That quote is from a New York Times article published last Sunday, an article that tells the story of how, under the Obama administration,
“police departments have received tens of thousands of machine guns; nearly 200,000 ammunition magazines; thousands of pieces of camouflage and night-vision equipment; and hundreds of silencers, armored cars and aircraft.”
One of these pieces of military weaponry is the MRAP (mine-resistant ambush-protected) armored vehicle. A total of 432 MRAP’s have made their way into the fleets of police departments around the country.
The graphic below shows where all of those MRAP’s were sent, as well as giving tallies of the all the military-grade equipment that has found its way into local department since the program started. Click the image to view the full-size version.
So why are so many weapons flowing into local police forces? Is it because they are facing increasingly dangerous scenarios? Many would argue that this is the case, and while it does have some truth to it, this is simply an excuse.
The real reason for local police departments taking in all of these weapons is basically that the government has nothing better to do with them- if the police don’t want them, they’re turned into scrap:
“The Pentagon program does not push equipment onto local departments. The pace of transfers depends on how much unneeded equipment the military has, and how much the police request. Equipment that goes unclaimed typically is destroyed. So police chiefs say their choice is often easy: Ask for free equipment that would otherwise be scrapped, or look for money in their budgets to prepare for an unlikely scenario. Most people understand, police officers say.”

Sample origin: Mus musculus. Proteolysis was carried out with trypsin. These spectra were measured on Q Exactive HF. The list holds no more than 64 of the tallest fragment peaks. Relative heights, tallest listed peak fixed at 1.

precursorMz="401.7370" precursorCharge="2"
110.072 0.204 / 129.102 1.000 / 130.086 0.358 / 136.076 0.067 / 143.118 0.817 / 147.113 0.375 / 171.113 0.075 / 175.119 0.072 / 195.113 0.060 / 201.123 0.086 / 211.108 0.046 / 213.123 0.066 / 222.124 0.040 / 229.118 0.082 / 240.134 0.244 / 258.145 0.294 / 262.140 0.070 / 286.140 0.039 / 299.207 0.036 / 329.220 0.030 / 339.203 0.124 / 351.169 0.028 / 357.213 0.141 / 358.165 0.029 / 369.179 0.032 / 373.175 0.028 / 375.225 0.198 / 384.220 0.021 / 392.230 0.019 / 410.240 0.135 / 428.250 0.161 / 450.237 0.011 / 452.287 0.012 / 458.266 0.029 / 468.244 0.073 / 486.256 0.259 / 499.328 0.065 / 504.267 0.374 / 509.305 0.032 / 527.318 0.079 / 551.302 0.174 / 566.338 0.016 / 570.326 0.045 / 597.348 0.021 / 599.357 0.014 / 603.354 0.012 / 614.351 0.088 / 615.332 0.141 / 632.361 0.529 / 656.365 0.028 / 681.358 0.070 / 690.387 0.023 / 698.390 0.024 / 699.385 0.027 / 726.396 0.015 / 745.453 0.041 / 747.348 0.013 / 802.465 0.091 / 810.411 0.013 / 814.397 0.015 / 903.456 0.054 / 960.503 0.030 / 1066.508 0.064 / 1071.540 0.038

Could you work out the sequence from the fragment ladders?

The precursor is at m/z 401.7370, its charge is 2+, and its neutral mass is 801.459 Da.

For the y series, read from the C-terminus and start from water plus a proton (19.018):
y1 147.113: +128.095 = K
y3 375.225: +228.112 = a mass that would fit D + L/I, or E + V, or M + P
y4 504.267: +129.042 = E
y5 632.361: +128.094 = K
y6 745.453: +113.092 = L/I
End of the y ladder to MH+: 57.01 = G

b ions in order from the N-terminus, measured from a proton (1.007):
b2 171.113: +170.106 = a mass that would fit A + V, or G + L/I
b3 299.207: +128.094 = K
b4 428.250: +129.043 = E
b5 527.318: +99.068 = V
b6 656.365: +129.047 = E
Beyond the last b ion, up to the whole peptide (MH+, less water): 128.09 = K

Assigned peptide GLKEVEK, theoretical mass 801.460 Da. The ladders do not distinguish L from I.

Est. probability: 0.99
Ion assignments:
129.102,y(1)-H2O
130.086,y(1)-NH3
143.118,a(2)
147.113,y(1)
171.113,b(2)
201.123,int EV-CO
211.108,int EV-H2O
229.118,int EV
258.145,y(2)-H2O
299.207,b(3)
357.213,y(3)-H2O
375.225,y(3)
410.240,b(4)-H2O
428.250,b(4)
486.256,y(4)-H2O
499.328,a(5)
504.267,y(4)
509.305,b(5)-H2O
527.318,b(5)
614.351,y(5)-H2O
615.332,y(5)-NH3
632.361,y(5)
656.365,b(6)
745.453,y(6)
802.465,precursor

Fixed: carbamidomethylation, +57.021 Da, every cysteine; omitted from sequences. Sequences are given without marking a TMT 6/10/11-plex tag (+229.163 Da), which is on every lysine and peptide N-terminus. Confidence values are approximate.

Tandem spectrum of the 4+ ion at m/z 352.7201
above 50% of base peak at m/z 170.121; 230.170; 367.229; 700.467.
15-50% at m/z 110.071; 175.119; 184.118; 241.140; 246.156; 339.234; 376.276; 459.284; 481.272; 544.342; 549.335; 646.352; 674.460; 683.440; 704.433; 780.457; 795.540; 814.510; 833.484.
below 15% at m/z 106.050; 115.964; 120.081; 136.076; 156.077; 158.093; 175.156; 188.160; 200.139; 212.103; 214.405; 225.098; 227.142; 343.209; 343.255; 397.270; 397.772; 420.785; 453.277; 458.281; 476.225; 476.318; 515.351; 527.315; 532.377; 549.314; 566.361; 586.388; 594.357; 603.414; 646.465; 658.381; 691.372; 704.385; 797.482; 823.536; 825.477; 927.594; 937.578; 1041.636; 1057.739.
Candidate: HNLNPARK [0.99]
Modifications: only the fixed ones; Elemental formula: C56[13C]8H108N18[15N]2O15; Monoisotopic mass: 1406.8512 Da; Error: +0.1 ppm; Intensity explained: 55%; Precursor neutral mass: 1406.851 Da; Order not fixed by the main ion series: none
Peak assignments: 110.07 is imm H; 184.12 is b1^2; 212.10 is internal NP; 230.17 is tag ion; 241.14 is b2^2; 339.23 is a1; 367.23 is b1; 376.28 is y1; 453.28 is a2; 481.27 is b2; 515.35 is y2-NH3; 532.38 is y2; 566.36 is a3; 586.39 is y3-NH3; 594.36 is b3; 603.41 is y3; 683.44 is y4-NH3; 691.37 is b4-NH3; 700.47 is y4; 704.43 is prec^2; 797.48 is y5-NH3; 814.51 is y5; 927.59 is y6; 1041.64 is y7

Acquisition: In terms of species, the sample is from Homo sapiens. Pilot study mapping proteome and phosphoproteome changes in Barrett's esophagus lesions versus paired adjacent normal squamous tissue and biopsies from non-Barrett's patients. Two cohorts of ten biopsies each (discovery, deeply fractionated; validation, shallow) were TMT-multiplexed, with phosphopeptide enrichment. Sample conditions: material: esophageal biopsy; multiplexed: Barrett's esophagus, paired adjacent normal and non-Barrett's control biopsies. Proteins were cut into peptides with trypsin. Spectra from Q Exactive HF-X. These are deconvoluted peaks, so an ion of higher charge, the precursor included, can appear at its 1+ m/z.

The situation often pits the community against itself. Neenah, Wisconsin, a small city with very low levels of violent crime, is one of the cities set to receive one of the military’s armored vehicles.
When word got out about the police department’s plans to acquire the vehicle, some residents, like father Shay Korittnig, weren’t too happy about it:
“It just seems like ramping up a police department for a problem we don’t have… This is not what I was looking for when I moved here, that my children would view their local police officer as an M-16-toting, SWAT-apparel-wearing officer.”
William Pollnow Jr. is a city councilman in Neenah who decided he would be the one to ask, “Why are we doing this?” However, the argument on the other side is almost unbeatable. Here’s another excerpt from the Times article: